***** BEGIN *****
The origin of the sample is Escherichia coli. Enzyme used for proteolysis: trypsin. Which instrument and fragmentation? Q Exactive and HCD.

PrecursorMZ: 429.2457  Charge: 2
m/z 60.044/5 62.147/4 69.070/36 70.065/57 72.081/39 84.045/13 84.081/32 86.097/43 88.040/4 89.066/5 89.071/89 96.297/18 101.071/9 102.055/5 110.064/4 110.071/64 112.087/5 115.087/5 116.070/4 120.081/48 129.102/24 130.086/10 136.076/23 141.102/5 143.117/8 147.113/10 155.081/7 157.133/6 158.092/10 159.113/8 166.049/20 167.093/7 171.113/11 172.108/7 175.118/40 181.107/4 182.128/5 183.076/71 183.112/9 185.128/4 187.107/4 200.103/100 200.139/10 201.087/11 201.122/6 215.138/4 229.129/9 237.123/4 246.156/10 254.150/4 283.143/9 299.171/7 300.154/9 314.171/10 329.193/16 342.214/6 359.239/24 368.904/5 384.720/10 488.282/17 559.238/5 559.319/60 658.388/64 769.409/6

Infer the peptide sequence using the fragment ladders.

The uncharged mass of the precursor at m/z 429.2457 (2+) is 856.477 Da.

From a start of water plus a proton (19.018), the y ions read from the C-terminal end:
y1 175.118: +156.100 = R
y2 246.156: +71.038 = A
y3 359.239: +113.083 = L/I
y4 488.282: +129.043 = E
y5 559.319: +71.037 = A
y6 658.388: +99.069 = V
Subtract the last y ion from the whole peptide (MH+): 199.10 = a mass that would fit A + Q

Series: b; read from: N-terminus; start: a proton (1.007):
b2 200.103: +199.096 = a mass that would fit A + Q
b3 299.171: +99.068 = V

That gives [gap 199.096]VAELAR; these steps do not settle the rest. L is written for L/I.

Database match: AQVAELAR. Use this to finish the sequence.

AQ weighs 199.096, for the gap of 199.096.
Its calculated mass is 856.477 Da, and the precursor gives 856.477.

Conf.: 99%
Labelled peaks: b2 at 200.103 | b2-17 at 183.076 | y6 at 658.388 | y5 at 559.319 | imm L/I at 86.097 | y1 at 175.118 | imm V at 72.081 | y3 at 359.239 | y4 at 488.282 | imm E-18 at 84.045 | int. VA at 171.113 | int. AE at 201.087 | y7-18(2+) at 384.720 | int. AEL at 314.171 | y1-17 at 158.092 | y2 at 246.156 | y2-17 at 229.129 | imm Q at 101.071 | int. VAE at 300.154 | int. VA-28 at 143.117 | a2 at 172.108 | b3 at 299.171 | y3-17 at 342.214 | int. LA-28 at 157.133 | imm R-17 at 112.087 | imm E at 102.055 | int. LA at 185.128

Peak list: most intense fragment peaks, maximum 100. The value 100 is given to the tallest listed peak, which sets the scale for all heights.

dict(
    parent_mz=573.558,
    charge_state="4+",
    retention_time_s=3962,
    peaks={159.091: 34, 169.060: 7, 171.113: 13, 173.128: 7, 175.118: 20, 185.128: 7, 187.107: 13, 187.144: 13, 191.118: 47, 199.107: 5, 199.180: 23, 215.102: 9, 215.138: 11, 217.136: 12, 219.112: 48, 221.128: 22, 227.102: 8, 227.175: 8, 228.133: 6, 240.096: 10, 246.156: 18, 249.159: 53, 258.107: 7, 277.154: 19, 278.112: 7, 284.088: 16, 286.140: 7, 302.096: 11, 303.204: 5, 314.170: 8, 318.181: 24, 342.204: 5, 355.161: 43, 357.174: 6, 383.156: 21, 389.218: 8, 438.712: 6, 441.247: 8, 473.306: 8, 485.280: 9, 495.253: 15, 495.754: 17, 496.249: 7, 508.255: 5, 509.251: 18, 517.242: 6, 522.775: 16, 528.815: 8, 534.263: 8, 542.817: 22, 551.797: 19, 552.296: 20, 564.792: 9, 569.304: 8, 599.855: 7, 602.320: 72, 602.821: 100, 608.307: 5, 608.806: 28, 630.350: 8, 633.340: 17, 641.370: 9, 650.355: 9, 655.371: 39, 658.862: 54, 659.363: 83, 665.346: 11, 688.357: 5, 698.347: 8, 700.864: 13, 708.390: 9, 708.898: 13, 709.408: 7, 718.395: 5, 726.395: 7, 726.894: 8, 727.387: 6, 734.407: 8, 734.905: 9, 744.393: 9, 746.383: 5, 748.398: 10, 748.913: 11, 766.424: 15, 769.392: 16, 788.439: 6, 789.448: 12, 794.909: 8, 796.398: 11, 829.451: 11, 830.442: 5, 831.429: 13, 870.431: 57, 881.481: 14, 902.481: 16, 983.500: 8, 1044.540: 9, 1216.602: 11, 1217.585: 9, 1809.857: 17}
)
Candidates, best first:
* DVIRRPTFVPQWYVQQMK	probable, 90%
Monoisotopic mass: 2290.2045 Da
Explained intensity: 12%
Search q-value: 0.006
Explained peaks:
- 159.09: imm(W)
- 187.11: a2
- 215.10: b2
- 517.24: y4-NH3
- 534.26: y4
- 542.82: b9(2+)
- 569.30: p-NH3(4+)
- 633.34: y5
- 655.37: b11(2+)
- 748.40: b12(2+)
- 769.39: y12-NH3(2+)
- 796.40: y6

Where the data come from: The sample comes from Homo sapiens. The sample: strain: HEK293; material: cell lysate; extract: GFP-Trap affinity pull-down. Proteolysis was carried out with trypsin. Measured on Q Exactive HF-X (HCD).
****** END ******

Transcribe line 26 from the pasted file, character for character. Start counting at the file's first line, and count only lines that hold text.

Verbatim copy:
    charge_state="4+",